BTW, I too "shovel" bits and bytes for a living. I'm a CICS System Programmer.
 

ranger3

Member
2007-03-02 8:29 pm
"El Cheapo" is a DIY project. Those of us who worked on it placed it in the public domain. The people who built the project are highly unlikely to part with fruits of their labor, as it sounds too [email protected] good. :D You will have to factor your tech's labor into the overall cost. $500 buys the top notch parts, but I doubt you'll have much left for labor. Edcor offers decent O/P trafos at lower cost than the Z565s, but ...

BTW, I too "shovel" bits and bytes for a living. I'm a CICS System Programmer.

I could spring for the labor. I'm starting to really like this idea. The repair shop is owned by a couple of old timers. Really nice guys.

Plus it's still DIY, even if I'm not manning the soldering iron. Right?

What do I mount it on?

Thanks for getting me started in the right direction. I know there is no going back after this. Just like when I got my Lowthers.

There's a saying. Lowthers for life. Is there also a saying, tubes for life?
 

lousymusician

Member
Paid Member
2005-11-24 4:10 am
NorCal
An aluminum plate in a wood frame is a common choice. A large, heavy gauge aluminum, commercial kitchen cake pan is another cost effective option. Check this out.

I built my Tubelab Simple SE into an aluminum roasting pan. It made for a nice, sturdy, cheap chassis.

The SSE might be another choice. I think mine came in around $500, using Transcendar OPT's, an Allied power trafo, and EL34's. It's a simple build on a single circuit board. Sounds nice with full rangers, though I've never had the chance to hook it up to a Lowther.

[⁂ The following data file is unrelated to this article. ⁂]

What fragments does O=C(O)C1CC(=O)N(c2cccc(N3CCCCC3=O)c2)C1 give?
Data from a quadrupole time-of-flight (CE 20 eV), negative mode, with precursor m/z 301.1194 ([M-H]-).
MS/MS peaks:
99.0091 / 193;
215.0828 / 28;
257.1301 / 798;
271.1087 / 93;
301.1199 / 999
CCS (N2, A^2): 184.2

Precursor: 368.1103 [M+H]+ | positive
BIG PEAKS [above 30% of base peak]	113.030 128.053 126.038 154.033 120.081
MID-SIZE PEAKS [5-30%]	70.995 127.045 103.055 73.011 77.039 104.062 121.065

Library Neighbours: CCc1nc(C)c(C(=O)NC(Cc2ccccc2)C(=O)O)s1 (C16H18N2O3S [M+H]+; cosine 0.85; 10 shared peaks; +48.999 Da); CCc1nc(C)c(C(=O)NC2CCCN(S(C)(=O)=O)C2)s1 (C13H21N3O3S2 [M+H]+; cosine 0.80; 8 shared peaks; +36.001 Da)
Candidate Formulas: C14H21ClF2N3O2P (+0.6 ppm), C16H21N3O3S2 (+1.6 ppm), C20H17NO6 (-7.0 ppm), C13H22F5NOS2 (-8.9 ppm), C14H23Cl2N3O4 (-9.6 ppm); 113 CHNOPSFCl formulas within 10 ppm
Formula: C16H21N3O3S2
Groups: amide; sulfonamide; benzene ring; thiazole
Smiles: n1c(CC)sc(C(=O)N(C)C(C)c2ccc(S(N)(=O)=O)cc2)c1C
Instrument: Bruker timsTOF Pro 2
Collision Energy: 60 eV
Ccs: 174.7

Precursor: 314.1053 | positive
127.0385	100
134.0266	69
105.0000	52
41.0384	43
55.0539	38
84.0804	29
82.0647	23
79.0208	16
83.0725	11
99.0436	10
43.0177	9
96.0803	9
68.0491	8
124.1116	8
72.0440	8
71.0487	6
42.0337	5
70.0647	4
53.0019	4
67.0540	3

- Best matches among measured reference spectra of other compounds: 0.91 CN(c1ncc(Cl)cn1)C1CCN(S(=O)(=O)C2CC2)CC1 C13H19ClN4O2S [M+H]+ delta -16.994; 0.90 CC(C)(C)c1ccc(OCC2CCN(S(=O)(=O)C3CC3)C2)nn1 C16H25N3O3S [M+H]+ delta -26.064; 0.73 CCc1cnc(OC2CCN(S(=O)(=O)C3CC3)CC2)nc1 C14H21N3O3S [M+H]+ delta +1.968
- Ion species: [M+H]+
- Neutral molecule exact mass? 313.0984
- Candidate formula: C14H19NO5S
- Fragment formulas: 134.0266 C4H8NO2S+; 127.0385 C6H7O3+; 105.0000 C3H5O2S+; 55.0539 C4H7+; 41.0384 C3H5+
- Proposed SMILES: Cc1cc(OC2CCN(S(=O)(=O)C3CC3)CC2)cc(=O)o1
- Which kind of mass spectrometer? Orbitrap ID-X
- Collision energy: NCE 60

Bill
 

ranger3

Member
2007-03-02 8:29 pm
Well I took the plunge. I ordered the Stereomour from Bottlehead. People seem to like them. Since this is my first build, I need it to be easy. If it's becomes to difficult, I know someone who could help.

After I ordered from Bottlehead, I realized they take a long time to ship. Has anybody had any experience with Bottlehead?
 
Bottlehead experience

First of all, Dan makes tremendous bang-for-the-buck amplifiers. You will enjoy these. In fact, you can upgrade tubes and output transformers later if you like the overall sound in order to get a little refinement.

Expect to take 15 hours on the build, give or take depending upon your experience. The instructions are on a CD, and they are excellent.

Finally, they work great with Lowthers. Dan has a pair of my Alerions in house.